Biggest game changer that I have directly experienced is the phenomenal revolution in technology that allows customers to access, and expect, real-time information from any mode, at any time. Plus it allows them to participate in our systems in myriad ways from fare payment to travel planning and making connections instantaneously.
Personally for me, it would be the change of careers from newspaper marketing to public transit marketing. That led the way for me to become a general manager and to make a real difference in people's lives.
It has been great to witness and be a part of the rise of women in leadership roles.
For me, access to real-time bus arrival information has been a game-changer in managing operations, realizing scheduling efficiencies, to the development of customer friendly website and mobile apps.
If you had to pick a few individuals for your OWN gallery of leaders that influenced transit in California the most in the past 50 years, who would you include and why?
I’d be sure to include Senator Jim Mills, architect of TDA legislation.
Agreed. Senator Jim Mills, one of the original founders of the Mills-Alquist-Deddeh Act, creating the Transportation Development Act, which authorized a permanent 1/4 cent sales tax in every county to be used for public transportation purposes, creating an on-going stable funding source for public transit in California.
Also, Senator Quentin Kopp and Assemblyman Richard Katz were both legendary and influential on California transportation policy decisions in their respective roles as Senate and Assembly Transportation Committee Chairs.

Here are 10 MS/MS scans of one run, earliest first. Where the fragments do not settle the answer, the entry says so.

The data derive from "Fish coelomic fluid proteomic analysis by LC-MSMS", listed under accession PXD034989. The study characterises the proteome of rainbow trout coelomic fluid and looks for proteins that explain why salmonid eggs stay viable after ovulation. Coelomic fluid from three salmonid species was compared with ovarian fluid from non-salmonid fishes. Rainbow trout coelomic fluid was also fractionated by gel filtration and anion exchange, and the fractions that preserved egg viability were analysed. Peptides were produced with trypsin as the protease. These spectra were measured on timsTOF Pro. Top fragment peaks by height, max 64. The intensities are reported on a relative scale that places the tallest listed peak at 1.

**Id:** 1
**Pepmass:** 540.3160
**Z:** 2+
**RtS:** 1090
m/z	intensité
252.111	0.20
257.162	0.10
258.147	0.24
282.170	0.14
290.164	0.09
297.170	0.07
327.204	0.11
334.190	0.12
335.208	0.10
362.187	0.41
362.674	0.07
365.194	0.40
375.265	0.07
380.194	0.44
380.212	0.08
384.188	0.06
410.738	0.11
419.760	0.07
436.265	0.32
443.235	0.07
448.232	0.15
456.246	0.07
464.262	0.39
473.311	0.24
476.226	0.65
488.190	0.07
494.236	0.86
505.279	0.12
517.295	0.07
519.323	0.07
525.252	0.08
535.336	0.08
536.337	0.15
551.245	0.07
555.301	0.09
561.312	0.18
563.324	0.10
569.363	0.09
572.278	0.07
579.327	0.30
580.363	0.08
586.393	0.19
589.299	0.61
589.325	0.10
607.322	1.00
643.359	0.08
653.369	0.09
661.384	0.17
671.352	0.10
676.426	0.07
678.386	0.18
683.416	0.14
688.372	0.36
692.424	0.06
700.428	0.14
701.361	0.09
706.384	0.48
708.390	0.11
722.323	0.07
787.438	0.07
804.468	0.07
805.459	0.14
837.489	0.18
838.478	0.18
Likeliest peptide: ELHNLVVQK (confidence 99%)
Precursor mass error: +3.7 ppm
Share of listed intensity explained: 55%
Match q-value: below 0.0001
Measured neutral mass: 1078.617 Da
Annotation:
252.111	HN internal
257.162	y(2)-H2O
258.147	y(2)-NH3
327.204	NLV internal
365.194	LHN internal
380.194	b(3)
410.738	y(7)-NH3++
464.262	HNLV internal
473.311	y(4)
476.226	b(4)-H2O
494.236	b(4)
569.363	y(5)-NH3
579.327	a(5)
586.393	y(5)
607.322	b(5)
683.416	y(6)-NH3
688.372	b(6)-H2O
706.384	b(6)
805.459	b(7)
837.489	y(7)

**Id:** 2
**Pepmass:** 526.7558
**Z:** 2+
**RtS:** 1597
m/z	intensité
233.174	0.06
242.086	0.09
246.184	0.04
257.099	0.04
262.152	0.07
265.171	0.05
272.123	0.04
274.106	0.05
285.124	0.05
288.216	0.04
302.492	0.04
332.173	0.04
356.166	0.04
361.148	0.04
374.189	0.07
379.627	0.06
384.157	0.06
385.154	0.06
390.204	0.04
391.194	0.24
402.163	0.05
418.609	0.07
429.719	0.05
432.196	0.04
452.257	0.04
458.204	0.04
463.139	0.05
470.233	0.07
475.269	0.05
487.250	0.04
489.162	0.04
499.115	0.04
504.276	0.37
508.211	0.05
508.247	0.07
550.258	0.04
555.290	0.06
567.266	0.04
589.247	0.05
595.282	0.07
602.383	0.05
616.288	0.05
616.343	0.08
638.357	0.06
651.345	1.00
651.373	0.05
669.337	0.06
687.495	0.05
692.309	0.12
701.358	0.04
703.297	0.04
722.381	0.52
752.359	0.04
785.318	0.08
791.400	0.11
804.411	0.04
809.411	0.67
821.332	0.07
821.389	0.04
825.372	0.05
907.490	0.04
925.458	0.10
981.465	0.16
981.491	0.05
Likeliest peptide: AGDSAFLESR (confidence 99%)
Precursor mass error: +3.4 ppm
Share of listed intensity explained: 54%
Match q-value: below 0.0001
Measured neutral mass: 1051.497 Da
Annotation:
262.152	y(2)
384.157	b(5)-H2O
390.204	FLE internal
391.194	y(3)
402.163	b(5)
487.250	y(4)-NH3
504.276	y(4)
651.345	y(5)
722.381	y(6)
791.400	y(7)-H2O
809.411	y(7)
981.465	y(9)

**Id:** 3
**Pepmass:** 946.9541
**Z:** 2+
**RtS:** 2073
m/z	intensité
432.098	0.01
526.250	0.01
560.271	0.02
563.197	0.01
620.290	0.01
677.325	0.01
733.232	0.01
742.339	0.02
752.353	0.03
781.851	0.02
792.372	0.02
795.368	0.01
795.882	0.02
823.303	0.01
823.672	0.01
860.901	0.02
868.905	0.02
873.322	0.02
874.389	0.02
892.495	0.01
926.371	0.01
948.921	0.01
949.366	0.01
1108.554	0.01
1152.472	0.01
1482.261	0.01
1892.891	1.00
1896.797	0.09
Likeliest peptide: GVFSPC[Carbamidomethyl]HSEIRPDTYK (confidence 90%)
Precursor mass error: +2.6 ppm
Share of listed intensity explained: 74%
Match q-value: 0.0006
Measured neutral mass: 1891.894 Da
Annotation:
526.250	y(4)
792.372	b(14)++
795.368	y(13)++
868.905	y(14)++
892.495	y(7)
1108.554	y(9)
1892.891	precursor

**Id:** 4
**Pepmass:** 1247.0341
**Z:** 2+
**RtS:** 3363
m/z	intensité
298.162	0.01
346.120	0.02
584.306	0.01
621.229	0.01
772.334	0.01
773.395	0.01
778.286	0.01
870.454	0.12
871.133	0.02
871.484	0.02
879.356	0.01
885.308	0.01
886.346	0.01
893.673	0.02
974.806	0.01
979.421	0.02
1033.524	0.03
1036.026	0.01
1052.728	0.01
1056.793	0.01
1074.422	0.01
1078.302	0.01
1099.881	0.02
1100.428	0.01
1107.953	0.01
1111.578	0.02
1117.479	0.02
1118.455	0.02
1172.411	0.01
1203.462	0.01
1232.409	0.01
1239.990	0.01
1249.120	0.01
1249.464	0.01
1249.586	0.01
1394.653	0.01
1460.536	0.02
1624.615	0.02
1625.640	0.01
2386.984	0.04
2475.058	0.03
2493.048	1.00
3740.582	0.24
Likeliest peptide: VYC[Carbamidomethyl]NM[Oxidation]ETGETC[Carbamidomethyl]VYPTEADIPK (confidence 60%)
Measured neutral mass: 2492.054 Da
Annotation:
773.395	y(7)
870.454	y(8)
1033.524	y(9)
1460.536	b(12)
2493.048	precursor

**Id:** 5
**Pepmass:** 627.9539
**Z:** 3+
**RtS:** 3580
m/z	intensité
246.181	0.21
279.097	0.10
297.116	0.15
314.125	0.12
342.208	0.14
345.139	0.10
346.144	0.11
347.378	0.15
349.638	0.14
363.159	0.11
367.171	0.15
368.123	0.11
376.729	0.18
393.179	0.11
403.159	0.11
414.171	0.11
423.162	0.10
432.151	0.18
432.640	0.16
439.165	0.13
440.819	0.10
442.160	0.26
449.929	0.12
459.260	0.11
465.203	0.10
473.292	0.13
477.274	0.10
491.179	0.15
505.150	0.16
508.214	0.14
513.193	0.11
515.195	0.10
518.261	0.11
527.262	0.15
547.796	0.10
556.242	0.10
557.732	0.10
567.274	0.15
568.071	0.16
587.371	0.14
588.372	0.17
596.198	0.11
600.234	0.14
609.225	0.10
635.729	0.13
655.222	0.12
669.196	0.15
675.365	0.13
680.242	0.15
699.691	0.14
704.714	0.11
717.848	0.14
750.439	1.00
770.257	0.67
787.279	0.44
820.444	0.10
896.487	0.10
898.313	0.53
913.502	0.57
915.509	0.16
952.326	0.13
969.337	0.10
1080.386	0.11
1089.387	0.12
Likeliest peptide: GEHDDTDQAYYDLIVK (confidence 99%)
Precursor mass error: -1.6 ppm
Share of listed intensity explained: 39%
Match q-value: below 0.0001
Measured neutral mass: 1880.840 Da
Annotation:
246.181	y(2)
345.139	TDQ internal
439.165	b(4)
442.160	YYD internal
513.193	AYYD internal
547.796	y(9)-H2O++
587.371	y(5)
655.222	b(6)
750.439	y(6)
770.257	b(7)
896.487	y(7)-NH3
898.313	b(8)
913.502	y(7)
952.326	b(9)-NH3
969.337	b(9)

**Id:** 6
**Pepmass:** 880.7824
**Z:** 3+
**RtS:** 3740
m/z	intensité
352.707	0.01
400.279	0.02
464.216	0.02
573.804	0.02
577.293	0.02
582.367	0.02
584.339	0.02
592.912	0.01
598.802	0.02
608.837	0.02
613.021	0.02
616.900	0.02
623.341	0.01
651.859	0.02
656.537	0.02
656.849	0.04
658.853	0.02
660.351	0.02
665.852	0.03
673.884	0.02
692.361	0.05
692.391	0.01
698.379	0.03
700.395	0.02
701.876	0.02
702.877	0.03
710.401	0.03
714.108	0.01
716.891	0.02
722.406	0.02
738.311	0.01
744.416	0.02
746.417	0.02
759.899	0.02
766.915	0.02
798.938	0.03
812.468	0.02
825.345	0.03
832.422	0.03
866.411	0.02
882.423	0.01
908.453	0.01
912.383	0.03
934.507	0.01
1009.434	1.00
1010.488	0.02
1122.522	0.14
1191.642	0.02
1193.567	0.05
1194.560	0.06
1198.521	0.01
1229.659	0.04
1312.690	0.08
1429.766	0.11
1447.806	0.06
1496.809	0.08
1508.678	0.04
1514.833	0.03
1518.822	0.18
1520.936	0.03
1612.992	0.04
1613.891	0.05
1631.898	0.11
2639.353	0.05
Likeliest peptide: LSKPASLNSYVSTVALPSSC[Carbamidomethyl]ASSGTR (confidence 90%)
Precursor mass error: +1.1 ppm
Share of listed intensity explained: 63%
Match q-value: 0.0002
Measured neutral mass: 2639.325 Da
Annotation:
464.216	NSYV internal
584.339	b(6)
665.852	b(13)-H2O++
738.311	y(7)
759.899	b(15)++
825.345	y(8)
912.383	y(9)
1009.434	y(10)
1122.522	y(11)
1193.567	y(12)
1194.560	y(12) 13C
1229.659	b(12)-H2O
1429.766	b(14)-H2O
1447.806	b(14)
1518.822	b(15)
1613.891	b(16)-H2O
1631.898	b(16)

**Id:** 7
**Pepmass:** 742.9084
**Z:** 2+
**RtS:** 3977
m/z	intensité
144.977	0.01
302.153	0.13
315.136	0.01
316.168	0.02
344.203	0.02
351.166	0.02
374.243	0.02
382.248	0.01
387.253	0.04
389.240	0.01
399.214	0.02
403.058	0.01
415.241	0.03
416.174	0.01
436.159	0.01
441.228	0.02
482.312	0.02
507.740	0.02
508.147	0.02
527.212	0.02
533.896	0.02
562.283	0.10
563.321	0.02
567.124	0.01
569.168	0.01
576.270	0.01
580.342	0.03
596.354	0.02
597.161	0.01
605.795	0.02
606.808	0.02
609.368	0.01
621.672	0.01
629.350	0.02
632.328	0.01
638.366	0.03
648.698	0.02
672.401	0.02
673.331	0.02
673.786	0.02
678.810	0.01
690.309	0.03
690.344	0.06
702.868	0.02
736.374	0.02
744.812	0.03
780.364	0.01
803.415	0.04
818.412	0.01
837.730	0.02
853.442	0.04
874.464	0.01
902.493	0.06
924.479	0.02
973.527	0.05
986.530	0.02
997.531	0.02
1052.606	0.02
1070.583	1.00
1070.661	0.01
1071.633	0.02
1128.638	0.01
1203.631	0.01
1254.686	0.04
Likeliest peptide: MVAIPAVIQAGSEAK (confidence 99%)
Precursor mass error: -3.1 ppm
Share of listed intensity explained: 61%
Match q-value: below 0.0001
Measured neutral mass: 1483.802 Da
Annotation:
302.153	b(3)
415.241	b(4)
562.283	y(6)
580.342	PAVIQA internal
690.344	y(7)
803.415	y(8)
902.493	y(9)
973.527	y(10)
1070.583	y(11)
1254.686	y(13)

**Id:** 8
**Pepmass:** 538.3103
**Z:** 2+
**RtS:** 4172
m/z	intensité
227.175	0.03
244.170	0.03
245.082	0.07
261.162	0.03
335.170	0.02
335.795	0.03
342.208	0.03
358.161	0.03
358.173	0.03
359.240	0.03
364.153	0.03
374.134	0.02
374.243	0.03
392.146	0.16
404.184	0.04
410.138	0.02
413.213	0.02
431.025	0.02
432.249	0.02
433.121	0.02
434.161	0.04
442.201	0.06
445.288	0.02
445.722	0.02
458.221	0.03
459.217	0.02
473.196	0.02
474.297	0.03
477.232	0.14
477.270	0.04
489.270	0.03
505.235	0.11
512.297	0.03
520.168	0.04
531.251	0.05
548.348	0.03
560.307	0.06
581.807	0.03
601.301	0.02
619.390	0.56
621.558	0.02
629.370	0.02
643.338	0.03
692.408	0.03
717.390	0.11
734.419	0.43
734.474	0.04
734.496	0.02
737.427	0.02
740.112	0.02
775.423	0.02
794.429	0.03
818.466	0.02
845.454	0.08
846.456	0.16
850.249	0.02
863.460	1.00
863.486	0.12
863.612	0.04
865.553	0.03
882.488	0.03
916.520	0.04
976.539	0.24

Certainly Ronald Reagan would have to be included in that list for his vision in getting through TDA.
I’d include Rod Diridon, he put transportation front and center as a major policy platform. I’d also have Prof. Robert Cervero, who authored a number of papers using socio-economic arguments for the integration of transportation and land use (work/housing).
My list would have Secretary Mineta and Rod Diridon.
When it comes to your personal influencers, who influenced your transit career the most?
Former SFMTA and VTA General Manager/CEO Michael Burns, and the late Monterey Salinas Transit General Manager Frank Lichtanski. The individuals who influenced my thinking on transit the most are Jaime Lerner and Enrique Penalosa, for their visionary approach to making transit a truly transformational influence in city life and development.
Dave Ashcraft, one of Culver CityBus’ past General Managers, definitely influenced my career the most. I never knew how fun public transit could be until the day I met him. His love of transit rubbed off on me and made me want to build a career in the industry.
Doran Barnes, Executive Director Foothill Transit:
While there have been many that have influenced my career, Jim McElroy was the individual that first helped me see the many possibilities of a career in transit. Jim was my first boss at Unitrans. He taught me the basics of transit operations that established the foundation for my career. Jim also taught me a great deal about leadership, managing conflicting priorities and working with people. Jim was the reason that many transit leaders entered the industry and I will always be grateful for his mentorship.
Personally, I would have to say Larry Heil from McDonald Transit Associates. He was a great leader and mentor. Unfortunately McDonald Transit does not have a strong presence in California. In California, the person who influenced my career the most would be Mike Bair, Director of Transit and Rail for SANBAG now retired. Mike mentored me and was a friend as I learned the intricacies of transit in California.